Rule: My first thought when I heard his comment was that it was 10 years too late!  He should have said this a decade ago when he was still relevant, and had an impact on the sport’s decisions.  But now it just stinks of him wanting to rein guys in because he can’t keep up, which is a bit sad.  I know he’s coming back next month but based on the swing videos I’ve seen, he certainly doesn’t look comfortable and I’m sure while he can still get the ball out there, he’ll be miles behind some guys on tour.  It will be interesting to see!

Kaplan: I don’t think his intentions are that sinister. He even said on the podcast that he doesn’t expect modifications to the golf ball to happen any time soon and that he just wants to get more people talking about the issue. Moreover, as I explained in my column earlier this week, this type of change to the golf ball would create unfair advantages for longer players on the circuit and would almost certainly affect the bottom lines of manufacturers in the industry. I think this was the golf course architect in Tiger Woods showing legitimate concern about where the game is heading. I like where his head is at and I do agree that something needs to be done, but I don’t believe that modifying the golf ball is the answer.

Quinn: Did he just parachute in from the planet Eldrick? Rip Van Woods wake up call is beyond laughable. Like that recent book, it’s all self-serving crap. When it mattered what he thought (before the fire hydrant), he was far too self-absorbed to say anything. Now, what he says and thinks doesn’t matter. It’s beyond too late. However, though his body may be patched together, this proves that his ego is still intact.

Mumford: If they didn’t listen to Jack and Gary, why would they listen to Tiger, especially when Tiger said nothing all those years when he led the Tour in driving distance. This sounds like Tiger trying to polish his legacy. If people are worried about how far the ball goes, let the grass in the fairway grow an extra half inch and stop turning the landing areas into concrete runways.

What player currently playing any Tour would you most like to have a beer with? (Or a glass of wine).

Deeks: I’d like to have a can of Fosters with Jason Day, and a glass of Ernie Els wine with… Ernie Els.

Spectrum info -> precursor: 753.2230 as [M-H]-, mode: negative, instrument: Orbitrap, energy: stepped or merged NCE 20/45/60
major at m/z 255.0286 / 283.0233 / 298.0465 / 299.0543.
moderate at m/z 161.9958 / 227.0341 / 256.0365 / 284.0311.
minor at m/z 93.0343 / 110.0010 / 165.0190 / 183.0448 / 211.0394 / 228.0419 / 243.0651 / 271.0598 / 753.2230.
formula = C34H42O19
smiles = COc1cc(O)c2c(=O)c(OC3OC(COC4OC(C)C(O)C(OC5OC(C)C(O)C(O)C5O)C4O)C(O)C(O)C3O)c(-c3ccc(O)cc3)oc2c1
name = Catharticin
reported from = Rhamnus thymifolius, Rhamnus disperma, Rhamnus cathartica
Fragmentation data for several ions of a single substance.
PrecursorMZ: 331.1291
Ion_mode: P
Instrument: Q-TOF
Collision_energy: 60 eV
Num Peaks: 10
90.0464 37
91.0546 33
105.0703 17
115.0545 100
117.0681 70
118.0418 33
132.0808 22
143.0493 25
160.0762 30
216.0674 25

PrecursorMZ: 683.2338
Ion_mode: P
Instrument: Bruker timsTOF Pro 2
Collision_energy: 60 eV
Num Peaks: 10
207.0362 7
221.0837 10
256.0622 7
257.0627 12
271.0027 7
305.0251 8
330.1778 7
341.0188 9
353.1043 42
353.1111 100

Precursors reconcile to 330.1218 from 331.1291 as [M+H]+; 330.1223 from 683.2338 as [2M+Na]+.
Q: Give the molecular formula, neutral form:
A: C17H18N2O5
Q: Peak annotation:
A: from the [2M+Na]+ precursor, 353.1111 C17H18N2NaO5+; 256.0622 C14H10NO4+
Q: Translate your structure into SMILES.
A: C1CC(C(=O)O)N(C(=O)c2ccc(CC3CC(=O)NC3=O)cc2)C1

Rule: There are tons of guys I’d love to sit down with over a glass of wine, notably Jack, Gary, Tiger, but if I need to choose someone currently on tour, I may just go off the board a bit and choose Geoff Ogilvy. I love his views on the game and on course architecture, and I think it would be a fascinating conversation.

Kaplan: I don’t really drink all that much, so this question is kind of wasted on me. But, I will tell you that I would love to get some (AMERICAN) Taco Bell with Wesley Bryan. That guy loves eating junk food and fast food as much as I do and I think that we would have plenty to talk about!

Quinn: Based on his articulate responses in interviews and the terrific analysis and perspective he brings to columns (mostly in Golf Digest), I’d like to settle into a booth in an Aussie bar and have a few rounds with Geoff Ogilvy. He was not a late comer (anyone come to mind?) to the golf ball issue, or courses designed just for pros and not average Joes, or the issues with equipment. Ogilvy’s reviews of classic old courses (and the subtle nuances that make them great) should be mandatory reading for every aspiring designer. He always speaks his mind and never without humour. Pints with Geoff it is. I’m sure Fairways would cover the tab.

Mumford: I suppose he’s just a marginal player on the Champions Tour now but I’d love to sit down and talk course design, golf history and what he thinks about the modern game with Ben Crenshaw.

The Round Table
The Round Table is a panel of golf writers, PGA members and industry experts.